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Netflix film of Jenny Han’s rom-com sequel doesn't talk down to its audience or characters
TO ALL THE BOYS: P.S. I STILL LOVE YOU (Michael Fimognari). 101 minutes. Streaming on Netflix Wednesday (February 12). Rating: NNNN
It took a while for me to catch up to To All The Boys I’ve Loved Before, but I really enjoyed it.
Adapted from Jenny Han’s YA novel, it’s a charming teen comedy starring Lana Condor as Lara Jean Covey, a Portland high school student trying to do damage control after the love letters she wrote to her crushes in her youth (but never mailed) mysteriously find their way to the intended recipients. Desperate to show she’s moved on, Lara Jean starts a fake relationship with classmate Peter Kavinsky (Noah Centineo)… which eventually blossoms into something real.
Taking its aesthetic from 80s teen rom-coms while refusing to buy into the genre’s retrograde attitudes, Susan Johnson’s 2018 movie offered a richly imagined world where nearly every character had a proper backstory and a sense of presence. And Condor – who I’d only seen in stuff like X-Men: Apocalypse and Deadly Class – was a revelation as the complicated hero. If you let the movie get past you, maybe give it a look. It’s smarter and sharper than the marketing made it seem.
Why am I telling you all this? Because Han wrote two other books in the series, and Netflix greenlit those adaptations as soon as the first movie hit. And now the first of them, To All The Boys: P.S. I Still Love You, is here. And it’s pretty great, too.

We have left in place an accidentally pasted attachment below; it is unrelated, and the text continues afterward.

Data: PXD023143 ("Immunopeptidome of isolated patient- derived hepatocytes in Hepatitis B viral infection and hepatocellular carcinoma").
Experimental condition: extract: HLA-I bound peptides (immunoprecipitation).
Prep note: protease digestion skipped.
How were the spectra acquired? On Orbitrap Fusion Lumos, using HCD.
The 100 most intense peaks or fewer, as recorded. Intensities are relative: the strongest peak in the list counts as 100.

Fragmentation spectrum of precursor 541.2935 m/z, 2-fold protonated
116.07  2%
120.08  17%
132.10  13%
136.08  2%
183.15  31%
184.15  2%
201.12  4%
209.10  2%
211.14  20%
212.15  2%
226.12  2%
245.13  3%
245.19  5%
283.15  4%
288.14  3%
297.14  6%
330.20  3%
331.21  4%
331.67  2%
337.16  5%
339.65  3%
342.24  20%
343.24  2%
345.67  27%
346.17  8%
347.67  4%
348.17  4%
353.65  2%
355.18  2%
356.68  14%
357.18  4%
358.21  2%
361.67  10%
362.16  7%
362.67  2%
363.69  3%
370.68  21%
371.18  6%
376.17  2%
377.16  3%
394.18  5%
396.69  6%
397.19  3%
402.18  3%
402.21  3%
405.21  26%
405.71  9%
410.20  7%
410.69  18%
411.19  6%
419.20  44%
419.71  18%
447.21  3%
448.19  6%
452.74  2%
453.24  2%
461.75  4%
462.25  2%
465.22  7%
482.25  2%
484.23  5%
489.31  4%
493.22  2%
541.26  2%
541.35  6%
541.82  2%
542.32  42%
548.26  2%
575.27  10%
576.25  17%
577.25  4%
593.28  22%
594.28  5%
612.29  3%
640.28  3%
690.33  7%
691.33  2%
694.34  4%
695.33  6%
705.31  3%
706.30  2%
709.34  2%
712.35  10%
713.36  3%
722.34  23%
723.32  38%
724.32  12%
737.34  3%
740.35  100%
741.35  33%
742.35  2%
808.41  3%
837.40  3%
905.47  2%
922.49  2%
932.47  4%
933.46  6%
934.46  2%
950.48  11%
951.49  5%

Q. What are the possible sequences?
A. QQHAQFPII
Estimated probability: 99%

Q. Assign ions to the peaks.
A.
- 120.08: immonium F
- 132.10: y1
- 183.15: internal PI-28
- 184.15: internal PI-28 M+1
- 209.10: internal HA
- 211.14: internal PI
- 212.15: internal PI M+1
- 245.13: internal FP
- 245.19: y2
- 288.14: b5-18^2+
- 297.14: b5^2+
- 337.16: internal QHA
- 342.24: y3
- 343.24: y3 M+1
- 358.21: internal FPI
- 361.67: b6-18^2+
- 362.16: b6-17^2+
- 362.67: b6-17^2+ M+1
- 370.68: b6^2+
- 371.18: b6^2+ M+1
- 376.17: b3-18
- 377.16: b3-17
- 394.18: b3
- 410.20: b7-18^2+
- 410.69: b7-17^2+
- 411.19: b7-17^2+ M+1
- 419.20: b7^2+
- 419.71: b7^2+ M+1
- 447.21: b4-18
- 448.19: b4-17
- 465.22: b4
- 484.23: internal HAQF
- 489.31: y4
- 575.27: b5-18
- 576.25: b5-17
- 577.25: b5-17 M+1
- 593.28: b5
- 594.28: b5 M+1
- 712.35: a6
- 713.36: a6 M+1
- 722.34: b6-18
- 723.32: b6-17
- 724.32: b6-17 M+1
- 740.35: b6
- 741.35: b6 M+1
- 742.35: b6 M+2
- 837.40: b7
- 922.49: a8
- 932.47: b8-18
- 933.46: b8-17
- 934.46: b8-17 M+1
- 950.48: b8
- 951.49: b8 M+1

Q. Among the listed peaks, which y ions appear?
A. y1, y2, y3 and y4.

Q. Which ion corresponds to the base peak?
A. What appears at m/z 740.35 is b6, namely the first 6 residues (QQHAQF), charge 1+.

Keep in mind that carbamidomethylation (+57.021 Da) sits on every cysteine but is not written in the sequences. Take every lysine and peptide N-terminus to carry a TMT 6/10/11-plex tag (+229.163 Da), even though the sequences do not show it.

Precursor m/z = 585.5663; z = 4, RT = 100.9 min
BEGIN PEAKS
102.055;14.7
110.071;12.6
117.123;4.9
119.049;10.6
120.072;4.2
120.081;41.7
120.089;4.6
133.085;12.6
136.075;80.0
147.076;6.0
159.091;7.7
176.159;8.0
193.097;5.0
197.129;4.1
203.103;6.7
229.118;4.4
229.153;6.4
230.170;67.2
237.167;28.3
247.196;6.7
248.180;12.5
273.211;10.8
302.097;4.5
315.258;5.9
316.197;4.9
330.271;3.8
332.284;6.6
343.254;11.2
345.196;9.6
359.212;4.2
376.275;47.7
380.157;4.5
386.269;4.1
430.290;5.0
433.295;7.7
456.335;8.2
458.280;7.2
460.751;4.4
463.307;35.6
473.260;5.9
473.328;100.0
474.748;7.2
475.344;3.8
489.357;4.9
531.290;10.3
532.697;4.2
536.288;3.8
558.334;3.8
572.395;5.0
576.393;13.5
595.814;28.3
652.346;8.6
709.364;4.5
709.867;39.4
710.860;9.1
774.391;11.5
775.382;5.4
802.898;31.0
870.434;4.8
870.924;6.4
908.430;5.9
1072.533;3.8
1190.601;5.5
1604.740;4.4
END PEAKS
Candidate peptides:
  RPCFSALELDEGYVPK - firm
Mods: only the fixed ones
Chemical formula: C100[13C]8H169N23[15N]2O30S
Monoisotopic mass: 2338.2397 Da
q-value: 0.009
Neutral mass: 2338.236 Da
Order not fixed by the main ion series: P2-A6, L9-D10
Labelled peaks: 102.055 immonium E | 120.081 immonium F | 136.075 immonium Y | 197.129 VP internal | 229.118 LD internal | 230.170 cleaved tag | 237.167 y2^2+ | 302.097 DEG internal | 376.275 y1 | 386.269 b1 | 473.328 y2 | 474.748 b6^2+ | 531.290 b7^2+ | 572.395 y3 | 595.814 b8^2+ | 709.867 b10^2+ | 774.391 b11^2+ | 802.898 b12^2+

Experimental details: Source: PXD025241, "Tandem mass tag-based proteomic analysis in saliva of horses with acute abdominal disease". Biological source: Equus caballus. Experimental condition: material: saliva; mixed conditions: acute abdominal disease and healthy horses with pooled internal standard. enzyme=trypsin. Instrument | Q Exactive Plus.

P.S. I Still Love You recaptures the fizzy pleasures of the original, while abandoning the 80s trappings for a slightly more mature storyline. Lara Jean and Peter are a proper couple now, and Lara Jean is buzzing over getting to enjoy their happily ever after. But it turns out that having a boyfriend just means new complications like getting on each other’s schedule, dealing with their personal histories, thinking about how physical they’re prepared to be. (As in the first film, desire and consent are inextricably linked, an almost startlingly progressive choice in a movie aimed at teens.)
A much larger complication looms in the recently resurfaced John Ambrose (Jordan Fisher), another recipient of Lara Jean’s love letters who, it turns out, was just as into her as she was into him. And once they start working together at a retirement centre, Lara Jean finds herself wondering whether she made a mistake by choosing Peter before all the responses were in.
Taking over as director, series cinematographer Michael Fimognari maintains the bright, stylish look while letting the actors shift the tone towards the dramatic. Condor plays up Lara Jean’s vulnerability and insecurity now that she’s in a relationship, while Centineo gets to go full Young Ruffalo as the sensitive, supportive jock Peter.
Fisher has a little less to do as John Ambrose, but he gives the character a gentle, steadfast presence. John Corbett and Anna Cathcart resume the angel/devil pairing of Lara Jean’s father and younger sister, while the supporting cast expands to include, among others, Sarayu Blue as a potential love interest for Dr. Covey and Holland Taylor as an older woman who becomes Lara Jean’s unlikely mentor.
It’s great to see a fluffy high school picture that doesn’t talk down to its audience or its characters, with most of the story’s complications growing out of who these people are and what they mean to one another. At a crucial point, a spat between Lara Jean and Peter escalates into a real fight precisely because they know each other so well.
Also great? Even though there’s another movie on the way, P.S. I Still Love You offers a proper ending to its story. It’s just that you’ll want to see more of these people, which is handy.